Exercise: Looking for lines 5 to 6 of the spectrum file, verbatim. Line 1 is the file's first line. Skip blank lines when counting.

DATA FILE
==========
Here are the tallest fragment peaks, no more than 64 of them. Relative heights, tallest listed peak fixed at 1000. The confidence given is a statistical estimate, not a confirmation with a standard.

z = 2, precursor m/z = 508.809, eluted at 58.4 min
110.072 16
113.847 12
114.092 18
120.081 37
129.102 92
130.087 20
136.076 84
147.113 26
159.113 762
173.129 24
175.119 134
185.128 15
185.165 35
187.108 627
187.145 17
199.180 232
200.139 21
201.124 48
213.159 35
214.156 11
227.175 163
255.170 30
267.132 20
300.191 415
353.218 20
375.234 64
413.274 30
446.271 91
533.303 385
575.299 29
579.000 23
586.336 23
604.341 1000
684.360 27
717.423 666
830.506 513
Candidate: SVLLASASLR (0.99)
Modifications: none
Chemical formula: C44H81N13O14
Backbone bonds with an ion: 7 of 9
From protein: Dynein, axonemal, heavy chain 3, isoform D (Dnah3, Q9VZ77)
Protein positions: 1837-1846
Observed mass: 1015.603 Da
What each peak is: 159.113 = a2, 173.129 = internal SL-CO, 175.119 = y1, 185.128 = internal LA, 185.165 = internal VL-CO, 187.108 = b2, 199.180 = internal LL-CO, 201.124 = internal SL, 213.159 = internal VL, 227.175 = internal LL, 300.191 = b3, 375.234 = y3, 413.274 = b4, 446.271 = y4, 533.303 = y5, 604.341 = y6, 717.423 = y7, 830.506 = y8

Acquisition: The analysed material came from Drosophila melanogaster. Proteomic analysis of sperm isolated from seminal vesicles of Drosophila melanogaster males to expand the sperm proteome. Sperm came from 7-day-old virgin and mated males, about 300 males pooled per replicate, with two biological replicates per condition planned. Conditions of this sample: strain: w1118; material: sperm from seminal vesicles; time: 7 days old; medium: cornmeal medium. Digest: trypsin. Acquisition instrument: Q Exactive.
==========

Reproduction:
114.092 18
120.081 37